• nickcady says:

          I get that that’s your OPINION, but what about the passage from John where Jesus asserts that He is a leader and yet he acts as a servant? And what about the passage from Hebrews which talks about esteeming your LEADERS?

        • Tim says:

          Jesus is in a different class, of course. And yes there are leaders in the church, but our position is always as servants. Unfortunately, when I sometimes see leaders in the church talking about servant leadership the leadership part is far too pronounced.

        • nickcady says:

          So we who are leaders are to act as servants – is that what you’re saying?
          I fully agree with that. The term used for this colloquially is “servant leadership”.

        • nickcady says:

          But you are creating a false dichotomy based on your perception that some people aren’t doing it right. Whether your assessment is correct or not, the dichotomy is false nonetheless.

        • Tim says:

          Sorry. I just see the phrase abused often enough to desire it pass out of use colloquially or otherwise.

        • nickcady says:

          BTW, don’t forget that in that text, Jesus is using Himself as a model for how the disciples are to act: i.e. as you are leading, act as servants.

        • Marg says:

          Jesus is our Lord and Teacher. He is *over* us. But Christian leaders are not *over* other competent people. I mention this above:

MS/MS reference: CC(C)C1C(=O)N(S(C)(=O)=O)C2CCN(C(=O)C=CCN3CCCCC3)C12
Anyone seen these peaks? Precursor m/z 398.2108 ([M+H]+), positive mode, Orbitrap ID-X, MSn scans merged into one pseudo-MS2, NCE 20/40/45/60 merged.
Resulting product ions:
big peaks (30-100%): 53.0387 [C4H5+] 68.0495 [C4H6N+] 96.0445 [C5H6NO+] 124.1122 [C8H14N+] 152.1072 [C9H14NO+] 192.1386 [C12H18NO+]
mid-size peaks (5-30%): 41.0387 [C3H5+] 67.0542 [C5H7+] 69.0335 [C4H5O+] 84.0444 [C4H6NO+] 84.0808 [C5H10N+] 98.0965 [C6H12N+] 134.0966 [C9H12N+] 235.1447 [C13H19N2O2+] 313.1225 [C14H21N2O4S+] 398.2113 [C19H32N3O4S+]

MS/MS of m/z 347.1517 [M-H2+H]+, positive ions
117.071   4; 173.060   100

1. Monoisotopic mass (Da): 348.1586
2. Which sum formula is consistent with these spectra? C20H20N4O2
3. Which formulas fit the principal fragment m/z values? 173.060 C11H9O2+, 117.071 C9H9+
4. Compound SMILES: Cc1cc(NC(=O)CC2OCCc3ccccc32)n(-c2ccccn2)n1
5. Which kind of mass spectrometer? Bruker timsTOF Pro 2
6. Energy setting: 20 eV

Jesus also says something along the same lines:
          “But you shouldn’t be called Rabbi, because you have one teacher, and all of you are brothers and sisters. 9 Don’t call anybody on earth your father, because you have one Father, who is heavenly. 10 Don’t be called teacher, because Christ is your one teacher. 11 But the one who is greatest among you will be your servant. 12 All who lift themselves up will be brought low. But all who make themselves low will be lifted up.” Matthew 23:8-12

          In Jesus’ kingdom the humble are exalted, the lowly are the greatest, and the last are first. In other words, there is equality: no hierarchy, no patriarchy, no castes. This is the ideal to be lived out. This is the ideal I am committed to.

        • Tim says:

          “9 Don’t call anybody on earth your father, because you have one Father, who is heavenly.”

          I’ve sometimes wondered why, in light of that plain statement from Jesus, we later read Paul saying that he considers himself the father in the faith of the Corinthian church. (1 Corinthians 4:15.) Perhaps he overstepped, or perhaps the words used for father are different?

        • Marg says:

          In the Greek of 1 Corinthians 4:15c Paul doesn’t use the word “father” for himself.
          The KJV translates it literally as: “. . . for in Christ Jesus I have begotten you through the gospel.”
          The CEB has: “. . . I gave birth to you in Christ Jesus through the gospel.”

          Paul is conveying the idea that he is a father, but without using a title. He uses both paternal and maternal metaphors to describe his ministry in 1 Thessalonians 2. More on this here: